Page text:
Eggs are a staple food for me. I bake with them all the time. I can create an awesome gluten free recipe, but take away eggs and ask me to make a vegan one, and I struggle. I also eat eggs at least a couple times a week for dinner. That’s right; I’m a breakfast for dinner kind of gal. I love eggs poached, scrambled, baked, turned into a frittata or microwave omelet. I’m basically an egg freak.
Because I eat eggs so frequently, it’s important to me that my eggs are responsibly sourced from humanely treated chickens. When I’m cracking open an egg, I don’t always think about where it came from, and I bet you don’t either. I get it, when you’re in the middle of baking a cake, whipping up a brunch spread, or figuring out a quick dinner after a long day, you don’t want to have a conversation about where those eggs came from.
But by thinking about where your eggs come from and deciding to purchase cage-free eggs, you never have to worry about it again. Over 300 million hens in the US and Canada are living terrible lives, in a space about the size of an iPad. They can’t spread their wings or walk around, leading to injury and stress, which raises the risk of salmonella in eggs, and nobody wants salmonella in their eggs. In fact, it’s hard to even want to eat eggs when you learn how hens, who are social creatures and want to enjoy their lives, are treated.
Luckily, there’s an easy fix: buy cage-free eggs. Yep, it’s that simple. They might be a little more expensive, but it’s worth it to know those hens are happier and their eggs are safer. Cage-free hens are able to walk around, take dust baths, and be typical hens. It sounds to me like it’s a win-win situation. Half of egg buyers say they’d buy a different product if they learned it was made from animals that suffered unnecessarily. I’m definitely one of them.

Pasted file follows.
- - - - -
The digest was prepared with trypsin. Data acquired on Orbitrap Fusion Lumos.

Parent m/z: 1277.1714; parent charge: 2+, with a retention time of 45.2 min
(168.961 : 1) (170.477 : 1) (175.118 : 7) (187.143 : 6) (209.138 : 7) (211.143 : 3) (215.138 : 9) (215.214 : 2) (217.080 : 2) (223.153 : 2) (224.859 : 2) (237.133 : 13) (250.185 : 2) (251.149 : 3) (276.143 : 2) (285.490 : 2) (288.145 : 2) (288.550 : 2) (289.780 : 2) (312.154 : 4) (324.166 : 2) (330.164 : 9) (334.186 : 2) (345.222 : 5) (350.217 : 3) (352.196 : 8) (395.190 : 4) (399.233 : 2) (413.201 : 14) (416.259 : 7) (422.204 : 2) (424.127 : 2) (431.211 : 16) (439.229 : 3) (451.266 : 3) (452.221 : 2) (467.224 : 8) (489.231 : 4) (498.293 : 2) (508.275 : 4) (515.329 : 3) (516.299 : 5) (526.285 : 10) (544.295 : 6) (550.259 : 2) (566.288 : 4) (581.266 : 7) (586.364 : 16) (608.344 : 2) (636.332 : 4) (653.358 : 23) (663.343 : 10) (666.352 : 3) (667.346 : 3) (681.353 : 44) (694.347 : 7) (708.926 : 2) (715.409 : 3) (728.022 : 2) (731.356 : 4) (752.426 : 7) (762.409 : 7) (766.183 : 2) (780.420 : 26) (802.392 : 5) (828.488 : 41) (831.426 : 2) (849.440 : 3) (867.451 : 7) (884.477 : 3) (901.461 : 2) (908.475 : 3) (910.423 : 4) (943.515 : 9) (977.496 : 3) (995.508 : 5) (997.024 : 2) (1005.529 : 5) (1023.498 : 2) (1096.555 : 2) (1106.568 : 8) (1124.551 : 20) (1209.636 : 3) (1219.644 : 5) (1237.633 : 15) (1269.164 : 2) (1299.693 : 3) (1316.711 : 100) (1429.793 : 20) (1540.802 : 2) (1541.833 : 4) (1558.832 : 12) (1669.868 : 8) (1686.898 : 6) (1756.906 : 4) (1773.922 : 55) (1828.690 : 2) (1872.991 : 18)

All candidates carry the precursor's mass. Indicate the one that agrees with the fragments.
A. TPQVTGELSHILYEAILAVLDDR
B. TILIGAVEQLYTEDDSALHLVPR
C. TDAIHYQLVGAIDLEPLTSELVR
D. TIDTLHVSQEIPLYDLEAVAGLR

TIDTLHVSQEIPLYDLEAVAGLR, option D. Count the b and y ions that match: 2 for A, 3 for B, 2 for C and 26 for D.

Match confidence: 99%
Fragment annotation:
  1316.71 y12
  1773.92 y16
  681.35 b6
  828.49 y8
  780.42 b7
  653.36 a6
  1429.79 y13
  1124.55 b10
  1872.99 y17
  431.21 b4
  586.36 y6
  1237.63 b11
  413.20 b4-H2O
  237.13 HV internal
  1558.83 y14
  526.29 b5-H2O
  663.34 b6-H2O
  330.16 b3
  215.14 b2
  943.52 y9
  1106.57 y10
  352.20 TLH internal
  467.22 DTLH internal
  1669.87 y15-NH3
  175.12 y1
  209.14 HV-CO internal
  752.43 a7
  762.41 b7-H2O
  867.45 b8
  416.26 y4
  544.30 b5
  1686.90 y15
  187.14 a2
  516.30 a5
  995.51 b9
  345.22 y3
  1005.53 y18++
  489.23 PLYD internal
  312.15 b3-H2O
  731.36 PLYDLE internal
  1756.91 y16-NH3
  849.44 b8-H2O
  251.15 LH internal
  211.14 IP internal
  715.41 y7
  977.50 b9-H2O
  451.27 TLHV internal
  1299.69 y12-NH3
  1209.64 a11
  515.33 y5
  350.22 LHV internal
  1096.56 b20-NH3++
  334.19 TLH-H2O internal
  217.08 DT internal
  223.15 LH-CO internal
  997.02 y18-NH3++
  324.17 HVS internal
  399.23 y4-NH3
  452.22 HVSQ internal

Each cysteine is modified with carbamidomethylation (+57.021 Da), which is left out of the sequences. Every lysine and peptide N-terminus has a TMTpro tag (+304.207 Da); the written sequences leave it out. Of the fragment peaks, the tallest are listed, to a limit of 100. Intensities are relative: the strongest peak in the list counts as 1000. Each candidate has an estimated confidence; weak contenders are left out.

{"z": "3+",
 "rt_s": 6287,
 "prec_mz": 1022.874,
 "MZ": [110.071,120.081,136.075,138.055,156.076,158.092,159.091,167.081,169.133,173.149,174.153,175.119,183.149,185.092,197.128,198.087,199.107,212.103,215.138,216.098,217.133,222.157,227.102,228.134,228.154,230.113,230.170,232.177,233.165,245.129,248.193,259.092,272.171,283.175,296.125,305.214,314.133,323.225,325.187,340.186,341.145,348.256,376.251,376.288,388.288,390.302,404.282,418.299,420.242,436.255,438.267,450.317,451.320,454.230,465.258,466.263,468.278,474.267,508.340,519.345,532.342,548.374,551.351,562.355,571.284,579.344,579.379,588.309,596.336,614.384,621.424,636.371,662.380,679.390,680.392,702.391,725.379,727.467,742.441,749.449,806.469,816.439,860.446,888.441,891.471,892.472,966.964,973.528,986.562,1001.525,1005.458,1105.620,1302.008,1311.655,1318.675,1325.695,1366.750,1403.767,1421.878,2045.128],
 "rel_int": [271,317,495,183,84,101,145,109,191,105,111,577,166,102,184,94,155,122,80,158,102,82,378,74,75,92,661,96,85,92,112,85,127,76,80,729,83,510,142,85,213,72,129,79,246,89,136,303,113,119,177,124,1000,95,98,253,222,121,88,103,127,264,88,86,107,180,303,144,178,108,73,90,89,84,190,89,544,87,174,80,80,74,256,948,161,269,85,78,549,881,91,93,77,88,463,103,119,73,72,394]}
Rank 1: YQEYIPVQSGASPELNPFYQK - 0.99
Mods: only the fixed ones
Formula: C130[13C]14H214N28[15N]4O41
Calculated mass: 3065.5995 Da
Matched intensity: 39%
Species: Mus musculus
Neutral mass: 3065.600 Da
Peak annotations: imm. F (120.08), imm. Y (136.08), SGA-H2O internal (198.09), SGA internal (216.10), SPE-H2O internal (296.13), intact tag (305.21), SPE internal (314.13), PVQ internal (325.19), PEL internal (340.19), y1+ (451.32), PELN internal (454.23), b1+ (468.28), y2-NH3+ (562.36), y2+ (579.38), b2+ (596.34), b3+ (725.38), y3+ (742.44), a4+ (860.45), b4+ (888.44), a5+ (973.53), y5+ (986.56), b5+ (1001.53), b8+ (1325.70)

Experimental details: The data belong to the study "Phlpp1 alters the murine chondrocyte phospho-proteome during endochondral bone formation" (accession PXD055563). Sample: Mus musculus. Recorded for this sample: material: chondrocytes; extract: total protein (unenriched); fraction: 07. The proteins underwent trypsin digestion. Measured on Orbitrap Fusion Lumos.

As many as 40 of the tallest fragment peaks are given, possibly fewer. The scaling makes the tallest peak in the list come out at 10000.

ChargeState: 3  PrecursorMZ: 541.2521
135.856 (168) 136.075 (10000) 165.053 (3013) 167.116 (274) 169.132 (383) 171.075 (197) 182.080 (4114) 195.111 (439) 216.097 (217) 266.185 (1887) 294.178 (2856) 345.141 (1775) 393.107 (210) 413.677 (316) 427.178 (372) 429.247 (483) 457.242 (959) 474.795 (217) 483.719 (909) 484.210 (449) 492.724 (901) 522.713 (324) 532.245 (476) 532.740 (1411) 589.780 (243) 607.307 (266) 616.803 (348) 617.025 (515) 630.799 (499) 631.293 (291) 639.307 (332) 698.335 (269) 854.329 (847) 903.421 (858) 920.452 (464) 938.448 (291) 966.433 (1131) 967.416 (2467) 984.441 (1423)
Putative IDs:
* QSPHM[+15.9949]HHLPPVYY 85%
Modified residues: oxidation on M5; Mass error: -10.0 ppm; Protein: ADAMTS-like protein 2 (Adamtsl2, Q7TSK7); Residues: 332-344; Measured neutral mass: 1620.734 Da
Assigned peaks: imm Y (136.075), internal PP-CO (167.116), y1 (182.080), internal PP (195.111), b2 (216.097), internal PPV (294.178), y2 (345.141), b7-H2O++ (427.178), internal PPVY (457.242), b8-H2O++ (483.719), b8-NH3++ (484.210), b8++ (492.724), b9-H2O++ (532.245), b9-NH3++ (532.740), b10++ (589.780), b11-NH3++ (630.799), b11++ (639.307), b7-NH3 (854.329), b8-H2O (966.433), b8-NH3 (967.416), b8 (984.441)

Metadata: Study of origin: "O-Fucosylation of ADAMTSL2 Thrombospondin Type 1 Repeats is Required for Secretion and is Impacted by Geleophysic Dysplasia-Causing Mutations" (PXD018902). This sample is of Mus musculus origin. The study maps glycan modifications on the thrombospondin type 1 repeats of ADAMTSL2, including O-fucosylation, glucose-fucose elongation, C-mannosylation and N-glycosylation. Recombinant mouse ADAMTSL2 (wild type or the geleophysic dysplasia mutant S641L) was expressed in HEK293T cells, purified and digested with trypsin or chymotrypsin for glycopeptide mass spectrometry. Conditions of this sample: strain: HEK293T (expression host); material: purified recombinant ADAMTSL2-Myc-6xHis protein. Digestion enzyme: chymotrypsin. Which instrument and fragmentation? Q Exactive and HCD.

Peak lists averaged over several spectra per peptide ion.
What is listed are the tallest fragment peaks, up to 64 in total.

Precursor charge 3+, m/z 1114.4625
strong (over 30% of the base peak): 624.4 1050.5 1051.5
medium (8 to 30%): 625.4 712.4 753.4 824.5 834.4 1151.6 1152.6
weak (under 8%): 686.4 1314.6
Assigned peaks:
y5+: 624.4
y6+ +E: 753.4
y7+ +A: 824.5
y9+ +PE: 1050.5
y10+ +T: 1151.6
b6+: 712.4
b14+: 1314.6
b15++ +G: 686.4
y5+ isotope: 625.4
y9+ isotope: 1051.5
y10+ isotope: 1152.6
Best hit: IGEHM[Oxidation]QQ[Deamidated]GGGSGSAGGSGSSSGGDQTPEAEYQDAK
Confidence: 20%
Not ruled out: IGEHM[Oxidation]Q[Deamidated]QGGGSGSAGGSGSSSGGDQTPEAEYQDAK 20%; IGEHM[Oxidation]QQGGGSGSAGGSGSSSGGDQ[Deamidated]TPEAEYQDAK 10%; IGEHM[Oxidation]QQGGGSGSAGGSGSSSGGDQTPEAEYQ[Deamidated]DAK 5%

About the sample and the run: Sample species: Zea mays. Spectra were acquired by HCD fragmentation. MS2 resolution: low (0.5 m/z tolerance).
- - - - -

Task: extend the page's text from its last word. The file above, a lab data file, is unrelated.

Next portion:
I encourage you to sign the Pledge to Choose Cage-Free. This is such an important initiative from the World Society for the Protection of Animals. By taking the pledge and buying cage-free eggs change is possible, and the lives of millions of hens can be improved. Plus, the blogger who gets the most people to sign the pledge will win an interview with Chef Christine Cushing, a famous chef from Food Network Canada. So please, sign the pledge.
After you sign the pledge, you are going to want to stock up on cage-free eggs to make these delectable Lemon Meringue Pie Cookies. From the cakey vanilla cookies to the silky smooth lemon curd to the fluffy, sticky Italian meringue, these cookies are a fabulous mix of flavors and textures everyone is sure to enjoy. They were swiftly devoured in my house and will be in yours too!
2 ½ cups all-purpose flour
1 ½ teaspoons baking powder
½ teaspoon kosher salt
1 cup granulated sugar
2 sticks unsalted butter, room temperature
2 large eggs
2 teaspoons pure vanilla extract
Zest of 4 lemons
½ cup freshly squeezed lemon juice
1 ¼ cup granulated sugar
5 large egg yolks
1 stick unsalted butter, cold and cubed
½ cup water
1 ½ cups granulated sugar
2 tablespoons light corn syrup
5 large egg whites
½ plus ⅛ teaspoon cream of tartar
1 tablespoon pure vanilla extract